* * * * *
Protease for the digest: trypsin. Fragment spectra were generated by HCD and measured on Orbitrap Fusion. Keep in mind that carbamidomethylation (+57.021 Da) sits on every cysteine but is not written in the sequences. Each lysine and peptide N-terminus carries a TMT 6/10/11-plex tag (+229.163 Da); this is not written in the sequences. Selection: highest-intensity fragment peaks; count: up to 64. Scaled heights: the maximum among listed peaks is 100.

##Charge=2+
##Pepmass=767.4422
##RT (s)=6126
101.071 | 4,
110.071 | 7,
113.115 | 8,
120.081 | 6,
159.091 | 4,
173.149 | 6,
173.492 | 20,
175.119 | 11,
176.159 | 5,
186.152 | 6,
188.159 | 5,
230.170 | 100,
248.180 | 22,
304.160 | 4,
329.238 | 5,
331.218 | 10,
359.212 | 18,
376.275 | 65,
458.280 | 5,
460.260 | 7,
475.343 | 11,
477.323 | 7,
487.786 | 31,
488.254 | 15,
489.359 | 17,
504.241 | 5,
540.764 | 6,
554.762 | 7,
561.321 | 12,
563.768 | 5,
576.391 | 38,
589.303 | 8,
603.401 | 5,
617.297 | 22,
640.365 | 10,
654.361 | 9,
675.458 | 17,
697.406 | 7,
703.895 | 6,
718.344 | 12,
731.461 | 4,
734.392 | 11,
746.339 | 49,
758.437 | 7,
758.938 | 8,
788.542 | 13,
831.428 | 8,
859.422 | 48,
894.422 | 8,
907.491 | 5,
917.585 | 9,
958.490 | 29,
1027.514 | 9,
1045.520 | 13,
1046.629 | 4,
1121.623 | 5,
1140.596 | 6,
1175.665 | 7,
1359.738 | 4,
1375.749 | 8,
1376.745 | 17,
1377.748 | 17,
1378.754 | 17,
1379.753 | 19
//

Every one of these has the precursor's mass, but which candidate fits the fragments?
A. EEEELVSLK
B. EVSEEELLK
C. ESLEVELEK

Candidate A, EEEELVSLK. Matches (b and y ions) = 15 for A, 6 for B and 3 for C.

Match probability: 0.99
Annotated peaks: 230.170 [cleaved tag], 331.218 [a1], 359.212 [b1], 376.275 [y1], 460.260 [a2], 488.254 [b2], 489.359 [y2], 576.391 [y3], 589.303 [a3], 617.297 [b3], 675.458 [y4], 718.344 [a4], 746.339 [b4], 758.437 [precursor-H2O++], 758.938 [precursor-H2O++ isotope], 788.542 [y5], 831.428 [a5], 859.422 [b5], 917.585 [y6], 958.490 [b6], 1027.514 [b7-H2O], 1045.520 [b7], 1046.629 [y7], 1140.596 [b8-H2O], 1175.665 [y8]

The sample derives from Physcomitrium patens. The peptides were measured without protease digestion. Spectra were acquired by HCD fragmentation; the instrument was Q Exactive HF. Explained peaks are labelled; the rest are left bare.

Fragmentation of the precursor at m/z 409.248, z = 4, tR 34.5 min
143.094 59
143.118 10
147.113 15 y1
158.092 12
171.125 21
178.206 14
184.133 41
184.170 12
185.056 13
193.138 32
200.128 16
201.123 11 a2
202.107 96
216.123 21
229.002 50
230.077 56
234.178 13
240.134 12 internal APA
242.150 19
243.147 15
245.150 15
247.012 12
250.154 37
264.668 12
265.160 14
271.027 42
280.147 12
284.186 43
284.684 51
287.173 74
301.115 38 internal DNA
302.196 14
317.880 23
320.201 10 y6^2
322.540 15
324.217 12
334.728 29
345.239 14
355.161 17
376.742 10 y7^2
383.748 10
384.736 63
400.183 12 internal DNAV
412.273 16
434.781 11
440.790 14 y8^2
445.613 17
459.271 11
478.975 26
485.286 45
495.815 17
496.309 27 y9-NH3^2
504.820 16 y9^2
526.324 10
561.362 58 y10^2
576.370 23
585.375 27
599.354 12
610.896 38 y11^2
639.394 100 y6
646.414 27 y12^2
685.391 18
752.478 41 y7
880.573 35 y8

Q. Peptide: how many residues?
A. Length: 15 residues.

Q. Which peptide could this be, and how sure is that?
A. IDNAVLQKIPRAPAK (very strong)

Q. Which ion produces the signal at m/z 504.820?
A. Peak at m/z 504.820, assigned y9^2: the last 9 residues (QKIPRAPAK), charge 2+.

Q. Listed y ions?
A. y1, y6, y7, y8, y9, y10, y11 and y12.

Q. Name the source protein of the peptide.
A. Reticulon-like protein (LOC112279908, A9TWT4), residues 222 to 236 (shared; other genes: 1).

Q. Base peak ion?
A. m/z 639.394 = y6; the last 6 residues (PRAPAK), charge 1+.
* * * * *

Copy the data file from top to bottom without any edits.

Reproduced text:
Protease for the digest: trypsin. Fragment spectra were generated by HCD and measured on Orbitrap Fusion. Keep in mind that carbamidomethylation (+57.021 Da) sits on every cysteine but is not written in the sequences. Each lysine and peptide N-terminus carries a TMT 6/10/11-plex tag (+229.163 Da); this is not written in the sequences. Selection: highest-intensity fragment peaks; count: up to 64. Scaled heights: the maximum among listed peaks is 100.

##Charge=2+
##Pepmass=767.4422
##RT (s)=6126
101.071 | 4,
110.071 | 7,
113.115 | 8,
120.081 | 6,
159.091 | 4,
173.149 | 6,
173.492 | 20,
175.119 | 11,
176.159 | 5,
186.152 | 6,
188.159 | 5,
230.170 | 100,
248.180 | 22,
304.160 | 4,
329.238 | 5,
331.218 | 10,
359.212 | 18,
376.275 | 65,
458.280 | 5,
460.260 | 7,
475.343 | 11,
477.323 | 7,
487.786 | 31,
488.254 | 15,
489.359 | 17,
504.241 | 5,
540.764 | 6,
554.762 | 7,
561.321 | 12,
563.768 | 5,
576.391 | 38,
589.303 | 8,
603.401 | 5,
617.297 | 22,
640.365 | 10,
654.361 | 9,
675.458 | 17,
697.406 | 7,
703.895 | 6,
718.344 | 12,
731.461 | 4,
734.392 | 11,
746.339 | 49,
758.437 | 7,
758.938 | 8,
788.542 | 13,
831.428 | 8,
859.422 | 48,
894.422 | 8,
907.491 | 5,
917.585 | 9,
958.490 | 29,
1027.514 | 9,
1045.520 | 13,
1046.629 | 4,
1121.623 | 5,
1140.596 | 6,
1175.665 | 7,
1359.738 | 4,
1375.749 | 8,
1376.745 | 17,
1377.748 | 17,
1378.754 | 17,
1379.753 | 19
//

Every one of these has the precursor's mass, but which candidate fits the fragments?
A. EEEELVSLK
B. EVSEEELLK
C. ESLEVELEK

Candidate A, EEEELVSLK. Matches (b and y ions) = 15 for A, 6 for B and 3 for C.

Match probability: 0.99
Annotated peaks: 230.170 [cleaved tag], 331.218 [a1], 359.212 [b1], 376.275 [y1], 460.260 [a2], 488.254 [b2], 489.359 [y2], 576.391 [y3], 589.303 [a3], 617.297 [b3], 675.458 [y4], 718.344 [a4], 746.339 [b4], 758.437 [precursor-H2O++], 758.938 [precursor-H2O++ isotope], 788.542 [y5], 831.428 [a5], 859.422 [b5], 917.585 [y6], 958.490 [b6], 1027.514 [b7-H2O], 1045.520 [b7], 1046.629 [y7], 1140.596 [b8-H2O], 1175.665 [y8]

The sample derives from Physcomitrium patens. The peptides were measured without protease digestion. Spectra were acquired by HCD fragmentation; the instrument was Q Exactive HF. Explained peaks are labelled; the rest are left bare.

Fragmentation of the precursor at m/z 409.248, z = 4, tR 34.5 min
143.094 59
143.118 10
147.113 15 y1
158.092 12
171.125 21
178.206 14
184.133 41
184.170 12
185.056 13
193.138 32
200.128 16
201.123 11 a2
202.107 96
216.123 21
229.002 50
230.077 56
234.178 13
240.134 12 internal APA
242.150 19
243.147 15
245.150 15
247.012 12
250.154 37
264.668 12
265.160 14
271.027 42
280.147 12
284.186 43
284.684 51
287.173 74
301.115 38 internal DNA
302.196 14
317.880 23
320.201 10 y6^2
322.540 15
324.217 12
334.728 29
345.239 14
355.161 17
376.742 10 y7^2
383.748 10
384.736 63
400.183 12 internal DNAV
412.273 16
434.781 11
440.790 14 y8^2
445.613 17
459.271 11
478.975 26
485.286 45
495.815 17
496.309 27 y9-NH3^2
504.820 16 y9^2
526.324 10
561.362 58 y10^2
576.370 23
585.375 27
599.354 12
610.896 38 y11^2
639.394 100 y6
646.414 27 y12^2
685.391 18
752.478 41 y7
880.573 35 y8

Q. Peptide: how many residues?
A. Length: 15 residues.

Q. Which peptide could this be, and how sure is that?
A. IDNAVLQKIPRAPAK (very strong)

Q. Which ion produces the signal at m/z 504.820?
A. Peak at m/z 504.820, assigned y9^2: the last 9 residues (QKIPRAPAK), charge 2+.

Q. Listed y ions?
A. y1, y6, y7, y8, y9, y10, y11 and y12.

Q. Name the source protein of the peptide.
A. Reticulon-like protein (LOC112279908, A9TWT4), residues 222 to 236 (shared; other genes: 1).

Q. Base peak ion?
A. m/z 639.394 = y6; the last 6 residues (PRAPAK), charge 1+.